Tag Info

New answers tagged

1

If you don't care about security, you can do that. Otherwise, you absolutely need a different key pair for each user. If multiple users share the same private key, they can easily impersonate each other. If you're only doing key authentication (no passwords) then they can log into each other's accounts.


1

One of my favourite gems on encryption is from Bruce Schneier in his book Applied Cryptography. One of the consequences of the second law of thermodynamics is that a certain amount of energy is necessary to represent information. To record a single bit by changing the state of a system requires an amount of energy no less than kT, where T is the ...


1

This sounds like homework to me, but try WolframAlpha; Worst case, you have to try all 2^256 possible values it takes 1836000000000000000000000000000000000000000000000000000000000000 years Best Case, you try one value and it's correct it takes 0.0000005 seconds.


4

Well, using simple math: If checking one key takes 1000 clock cycles, and the computer has 2,000,000,000 cycles per second, it checks 2 million keys per second. The best case is that the first key you try is correct: total time is half a microsecond. The worst case is that the last key you try is correct: you have 2^256 keys divided by around 2^21 checked a ...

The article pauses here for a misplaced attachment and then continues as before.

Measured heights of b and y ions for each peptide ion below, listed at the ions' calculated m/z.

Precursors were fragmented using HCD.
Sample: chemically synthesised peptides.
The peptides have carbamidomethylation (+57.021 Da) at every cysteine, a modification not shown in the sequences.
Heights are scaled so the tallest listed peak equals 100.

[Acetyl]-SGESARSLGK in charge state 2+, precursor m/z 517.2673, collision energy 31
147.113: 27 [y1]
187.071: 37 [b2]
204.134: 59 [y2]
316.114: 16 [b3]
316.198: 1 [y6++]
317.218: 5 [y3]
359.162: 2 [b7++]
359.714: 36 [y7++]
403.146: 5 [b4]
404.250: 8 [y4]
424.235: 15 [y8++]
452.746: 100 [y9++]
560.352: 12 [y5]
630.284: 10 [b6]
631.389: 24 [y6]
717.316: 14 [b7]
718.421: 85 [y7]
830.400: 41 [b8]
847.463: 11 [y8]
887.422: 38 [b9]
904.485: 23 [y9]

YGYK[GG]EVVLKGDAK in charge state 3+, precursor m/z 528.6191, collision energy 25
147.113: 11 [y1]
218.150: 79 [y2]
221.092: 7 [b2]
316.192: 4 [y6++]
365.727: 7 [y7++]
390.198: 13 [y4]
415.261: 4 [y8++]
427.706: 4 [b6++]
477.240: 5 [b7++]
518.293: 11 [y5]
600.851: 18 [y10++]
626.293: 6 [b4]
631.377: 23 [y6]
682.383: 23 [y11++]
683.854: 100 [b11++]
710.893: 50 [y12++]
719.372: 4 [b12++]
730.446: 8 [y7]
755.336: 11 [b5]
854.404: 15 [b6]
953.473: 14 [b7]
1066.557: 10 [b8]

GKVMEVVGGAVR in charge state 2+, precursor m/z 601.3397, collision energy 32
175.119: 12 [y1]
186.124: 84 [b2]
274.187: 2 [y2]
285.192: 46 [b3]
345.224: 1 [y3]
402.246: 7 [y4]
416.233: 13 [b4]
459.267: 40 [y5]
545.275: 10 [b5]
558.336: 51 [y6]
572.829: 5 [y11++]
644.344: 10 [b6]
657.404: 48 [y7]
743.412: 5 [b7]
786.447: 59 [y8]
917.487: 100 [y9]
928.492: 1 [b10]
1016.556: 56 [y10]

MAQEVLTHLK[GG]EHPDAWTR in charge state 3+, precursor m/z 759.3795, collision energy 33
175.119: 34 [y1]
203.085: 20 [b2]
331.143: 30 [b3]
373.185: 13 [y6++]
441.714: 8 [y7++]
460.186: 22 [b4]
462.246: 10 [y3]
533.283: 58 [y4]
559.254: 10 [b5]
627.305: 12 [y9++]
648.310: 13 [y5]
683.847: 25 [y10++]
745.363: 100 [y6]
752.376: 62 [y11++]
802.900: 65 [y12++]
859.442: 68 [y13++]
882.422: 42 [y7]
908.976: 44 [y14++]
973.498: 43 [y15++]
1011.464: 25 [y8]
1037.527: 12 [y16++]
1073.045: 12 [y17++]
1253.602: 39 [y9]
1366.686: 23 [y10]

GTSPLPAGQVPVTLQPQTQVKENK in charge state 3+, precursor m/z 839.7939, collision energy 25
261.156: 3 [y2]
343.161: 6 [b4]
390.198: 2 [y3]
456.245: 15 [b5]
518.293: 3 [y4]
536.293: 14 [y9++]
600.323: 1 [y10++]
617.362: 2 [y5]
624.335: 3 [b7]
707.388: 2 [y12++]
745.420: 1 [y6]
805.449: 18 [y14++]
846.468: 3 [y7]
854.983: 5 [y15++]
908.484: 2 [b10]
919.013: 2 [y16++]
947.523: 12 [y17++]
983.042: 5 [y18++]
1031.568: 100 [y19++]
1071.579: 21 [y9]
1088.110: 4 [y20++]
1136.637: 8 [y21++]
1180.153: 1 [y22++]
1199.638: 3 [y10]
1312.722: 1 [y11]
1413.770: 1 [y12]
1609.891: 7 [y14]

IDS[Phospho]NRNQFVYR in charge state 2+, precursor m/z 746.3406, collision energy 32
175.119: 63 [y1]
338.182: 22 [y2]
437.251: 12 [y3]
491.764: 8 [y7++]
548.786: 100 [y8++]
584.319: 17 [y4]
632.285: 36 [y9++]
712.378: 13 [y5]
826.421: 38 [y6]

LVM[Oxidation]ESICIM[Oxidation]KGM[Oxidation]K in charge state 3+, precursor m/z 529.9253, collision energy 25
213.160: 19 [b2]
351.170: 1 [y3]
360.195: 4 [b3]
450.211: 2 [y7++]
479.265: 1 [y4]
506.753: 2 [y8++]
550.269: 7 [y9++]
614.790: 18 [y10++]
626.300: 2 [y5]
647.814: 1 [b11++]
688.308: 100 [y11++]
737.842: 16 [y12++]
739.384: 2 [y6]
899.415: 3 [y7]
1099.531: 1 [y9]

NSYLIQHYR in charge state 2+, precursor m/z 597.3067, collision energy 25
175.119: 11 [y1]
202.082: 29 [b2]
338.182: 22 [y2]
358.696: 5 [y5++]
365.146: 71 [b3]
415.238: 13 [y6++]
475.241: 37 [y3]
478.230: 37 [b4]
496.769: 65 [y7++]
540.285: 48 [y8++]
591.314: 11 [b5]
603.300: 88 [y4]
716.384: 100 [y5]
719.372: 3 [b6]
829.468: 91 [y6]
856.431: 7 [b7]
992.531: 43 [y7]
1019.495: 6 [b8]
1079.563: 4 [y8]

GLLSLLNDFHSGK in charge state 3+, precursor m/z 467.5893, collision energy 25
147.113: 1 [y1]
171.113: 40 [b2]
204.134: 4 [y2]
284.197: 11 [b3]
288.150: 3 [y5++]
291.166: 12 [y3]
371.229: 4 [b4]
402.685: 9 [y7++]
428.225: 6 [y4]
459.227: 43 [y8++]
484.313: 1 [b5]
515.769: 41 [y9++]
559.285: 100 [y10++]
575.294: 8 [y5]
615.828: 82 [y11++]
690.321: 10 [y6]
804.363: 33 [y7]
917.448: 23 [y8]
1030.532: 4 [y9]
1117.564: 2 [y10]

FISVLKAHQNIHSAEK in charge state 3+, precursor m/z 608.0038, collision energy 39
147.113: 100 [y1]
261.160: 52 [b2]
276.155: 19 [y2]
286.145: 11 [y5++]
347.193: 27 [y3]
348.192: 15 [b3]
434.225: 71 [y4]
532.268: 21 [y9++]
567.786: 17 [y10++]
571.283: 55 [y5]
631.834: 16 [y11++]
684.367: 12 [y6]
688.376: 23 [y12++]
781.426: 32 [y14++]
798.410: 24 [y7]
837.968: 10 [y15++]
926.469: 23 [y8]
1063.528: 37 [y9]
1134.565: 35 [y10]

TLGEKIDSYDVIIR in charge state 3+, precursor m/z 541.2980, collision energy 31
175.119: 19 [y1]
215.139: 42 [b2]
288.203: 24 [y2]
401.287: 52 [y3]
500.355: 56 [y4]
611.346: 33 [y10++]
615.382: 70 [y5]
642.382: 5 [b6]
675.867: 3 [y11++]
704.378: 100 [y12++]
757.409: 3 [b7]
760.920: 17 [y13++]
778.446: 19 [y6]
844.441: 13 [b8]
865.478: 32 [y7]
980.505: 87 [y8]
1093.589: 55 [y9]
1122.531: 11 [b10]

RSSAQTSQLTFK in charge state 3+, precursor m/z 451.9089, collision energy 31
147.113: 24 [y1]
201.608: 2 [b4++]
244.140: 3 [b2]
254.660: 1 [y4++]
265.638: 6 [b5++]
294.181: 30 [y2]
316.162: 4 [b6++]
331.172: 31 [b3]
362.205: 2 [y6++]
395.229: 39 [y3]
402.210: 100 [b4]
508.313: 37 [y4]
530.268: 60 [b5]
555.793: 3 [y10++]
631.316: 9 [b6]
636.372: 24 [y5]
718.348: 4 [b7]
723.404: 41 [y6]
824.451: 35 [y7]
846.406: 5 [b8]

3

I would not recommend combining random number generators in this way without having some underlying theory to support your case. A simple way to illustrate the issues is to consider the behavior of low-end LCG algorithms, the popular "one-liner" schemes for generating random numbers. These can be made to produce sequences that will pass certain statistical ...


1

All software vendors know their software can, and always will be cracked. Software has been cracked for as long as there's been licensing or copy protection. Cracking groups go back to the 1980s, and copy protection schemes went as far as punching physical holes in a specific sector in floppy disks. That sector could never be written to on the original ...


0

If you break into software that I have written then I would much rather be the first to know rather than the last .. Hell if you tell me how you did it and it was creative enough I might even speak with my employers into paying you as a consultant . As long as it was done for non malicious reasons I'm ok with that. But if you break into a system that I run ...



Top 50 recent answers are included